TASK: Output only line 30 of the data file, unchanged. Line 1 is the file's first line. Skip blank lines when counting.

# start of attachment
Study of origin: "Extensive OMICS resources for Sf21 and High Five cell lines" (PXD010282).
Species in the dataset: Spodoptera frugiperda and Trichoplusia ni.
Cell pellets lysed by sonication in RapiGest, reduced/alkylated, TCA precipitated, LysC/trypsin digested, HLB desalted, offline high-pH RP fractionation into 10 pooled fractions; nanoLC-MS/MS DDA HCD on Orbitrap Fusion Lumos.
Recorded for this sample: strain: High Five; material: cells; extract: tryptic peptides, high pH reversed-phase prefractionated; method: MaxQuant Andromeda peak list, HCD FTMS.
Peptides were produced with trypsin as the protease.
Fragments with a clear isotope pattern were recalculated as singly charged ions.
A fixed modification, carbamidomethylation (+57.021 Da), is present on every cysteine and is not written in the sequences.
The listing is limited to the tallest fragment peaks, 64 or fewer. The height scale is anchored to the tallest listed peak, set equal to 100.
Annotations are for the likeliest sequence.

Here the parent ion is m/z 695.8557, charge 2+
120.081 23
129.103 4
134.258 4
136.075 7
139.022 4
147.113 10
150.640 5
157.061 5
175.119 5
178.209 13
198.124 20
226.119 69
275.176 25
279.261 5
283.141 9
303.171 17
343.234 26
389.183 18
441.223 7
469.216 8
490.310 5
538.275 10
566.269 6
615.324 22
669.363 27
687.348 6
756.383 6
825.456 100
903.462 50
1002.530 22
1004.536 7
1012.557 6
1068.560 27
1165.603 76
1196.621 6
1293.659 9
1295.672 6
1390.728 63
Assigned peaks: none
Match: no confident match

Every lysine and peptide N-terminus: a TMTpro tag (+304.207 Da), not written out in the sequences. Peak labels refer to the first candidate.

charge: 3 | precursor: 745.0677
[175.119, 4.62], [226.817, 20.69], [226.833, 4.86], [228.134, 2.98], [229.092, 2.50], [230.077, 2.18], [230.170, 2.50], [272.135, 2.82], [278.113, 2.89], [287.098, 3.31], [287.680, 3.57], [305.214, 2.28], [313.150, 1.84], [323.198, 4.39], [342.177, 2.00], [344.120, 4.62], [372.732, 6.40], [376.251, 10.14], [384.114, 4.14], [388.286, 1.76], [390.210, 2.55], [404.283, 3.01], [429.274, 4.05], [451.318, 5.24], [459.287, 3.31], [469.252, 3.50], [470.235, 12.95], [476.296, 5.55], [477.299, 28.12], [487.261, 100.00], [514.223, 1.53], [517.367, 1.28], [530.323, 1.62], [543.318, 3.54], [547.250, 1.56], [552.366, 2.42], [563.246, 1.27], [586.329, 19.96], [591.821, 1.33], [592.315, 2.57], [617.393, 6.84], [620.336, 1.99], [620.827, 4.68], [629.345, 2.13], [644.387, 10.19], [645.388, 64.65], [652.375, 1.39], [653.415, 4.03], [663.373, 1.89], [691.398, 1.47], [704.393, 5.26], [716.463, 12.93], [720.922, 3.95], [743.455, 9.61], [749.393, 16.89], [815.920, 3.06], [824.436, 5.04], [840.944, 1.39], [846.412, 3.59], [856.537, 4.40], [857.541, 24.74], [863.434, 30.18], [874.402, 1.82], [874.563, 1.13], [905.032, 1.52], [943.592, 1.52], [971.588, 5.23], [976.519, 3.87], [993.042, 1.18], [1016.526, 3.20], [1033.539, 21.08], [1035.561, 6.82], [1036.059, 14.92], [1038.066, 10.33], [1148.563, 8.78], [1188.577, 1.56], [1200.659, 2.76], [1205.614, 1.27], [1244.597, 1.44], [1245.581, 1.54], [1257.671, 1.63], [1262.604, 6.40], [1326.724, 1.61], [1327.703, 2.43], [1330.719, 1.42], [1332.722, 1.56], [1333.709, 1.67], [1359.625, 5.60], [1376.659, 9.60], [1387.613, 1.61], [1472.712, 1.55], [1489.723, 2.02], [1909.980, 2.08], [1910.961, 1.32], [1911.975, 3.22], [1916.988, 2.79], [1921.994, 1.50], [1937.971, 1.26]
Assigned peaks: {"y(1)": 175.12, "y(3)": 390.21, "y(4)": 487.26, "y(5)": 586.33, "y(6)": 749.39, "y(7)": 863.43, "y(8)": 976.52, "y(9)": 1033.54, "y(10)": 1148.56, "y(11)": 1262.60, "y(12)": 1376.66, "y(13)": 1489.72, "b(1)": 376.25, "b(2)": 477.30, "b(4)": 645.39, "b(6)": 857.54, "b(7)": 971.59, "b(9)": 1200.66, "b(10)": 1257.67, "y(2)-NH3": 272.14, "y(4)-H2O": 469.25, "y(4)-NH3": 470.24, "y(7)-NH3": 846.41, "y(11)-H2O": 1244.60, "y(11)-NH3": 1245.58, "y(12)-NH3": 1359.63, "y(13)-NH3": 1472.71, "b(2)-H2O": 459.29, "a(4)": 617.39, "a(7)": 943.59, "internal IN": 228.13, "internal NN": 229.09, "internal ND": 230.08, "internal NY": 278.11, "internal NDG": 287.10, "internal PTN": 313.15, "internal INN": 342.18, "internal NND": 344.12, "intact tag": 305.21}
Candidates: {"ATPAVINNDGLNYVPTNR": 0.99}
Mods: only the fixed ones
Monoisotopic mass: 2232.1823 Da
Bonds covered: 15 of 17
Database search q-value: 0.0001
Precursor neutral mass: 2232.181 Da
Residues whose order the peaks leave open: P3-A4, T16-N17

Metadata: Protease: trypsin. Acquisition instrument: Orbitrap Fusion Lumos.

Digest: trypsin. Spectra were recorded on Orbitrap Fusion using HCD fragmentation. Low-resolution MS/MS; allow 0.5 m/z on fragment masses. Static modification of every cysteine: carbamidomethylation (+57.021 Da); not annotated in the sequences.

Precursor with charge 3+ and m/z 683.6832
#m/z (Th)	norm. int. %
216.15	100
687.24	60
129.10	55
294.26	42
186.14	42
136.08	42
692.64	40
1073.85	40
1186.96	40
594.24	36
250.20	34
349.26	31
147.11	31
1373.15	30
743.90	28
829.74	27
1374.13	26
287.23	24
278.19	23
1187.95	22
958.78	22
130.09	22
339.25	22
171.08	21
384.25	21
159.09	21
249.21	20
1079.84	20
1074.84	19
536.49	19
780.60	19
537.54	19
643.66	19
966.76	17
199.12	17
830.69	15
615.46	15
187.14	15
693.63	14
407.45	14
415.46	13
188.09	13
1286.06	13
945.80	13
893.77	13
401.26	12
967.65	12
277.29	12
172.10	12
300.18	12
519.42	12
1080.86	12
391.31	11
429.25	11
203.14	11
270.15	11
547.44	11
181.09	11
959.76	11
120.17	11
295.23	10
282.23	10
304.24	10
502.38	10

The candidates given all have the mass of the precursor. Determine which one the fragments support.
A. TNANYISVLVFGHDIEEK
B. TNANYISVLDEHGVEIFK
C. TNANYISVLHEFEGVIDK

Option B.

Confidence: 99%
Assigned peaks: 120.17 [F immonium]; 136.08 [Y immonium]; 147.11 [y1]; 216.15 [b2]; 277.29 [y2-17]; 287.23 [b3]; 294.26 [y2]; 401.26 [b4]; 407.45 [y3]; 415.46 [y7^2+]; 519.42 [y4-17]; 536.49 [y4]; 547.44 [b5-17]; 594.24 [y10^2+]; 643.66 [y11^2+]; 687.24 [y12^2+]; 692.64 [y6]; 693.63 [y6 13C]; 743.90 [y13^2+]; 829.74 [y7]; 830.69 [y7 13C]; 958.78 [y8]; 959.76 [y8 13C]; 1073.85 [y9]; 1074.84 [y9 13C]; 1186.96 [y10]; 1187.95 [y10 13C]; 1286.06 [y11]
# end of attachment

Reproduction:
469.216 8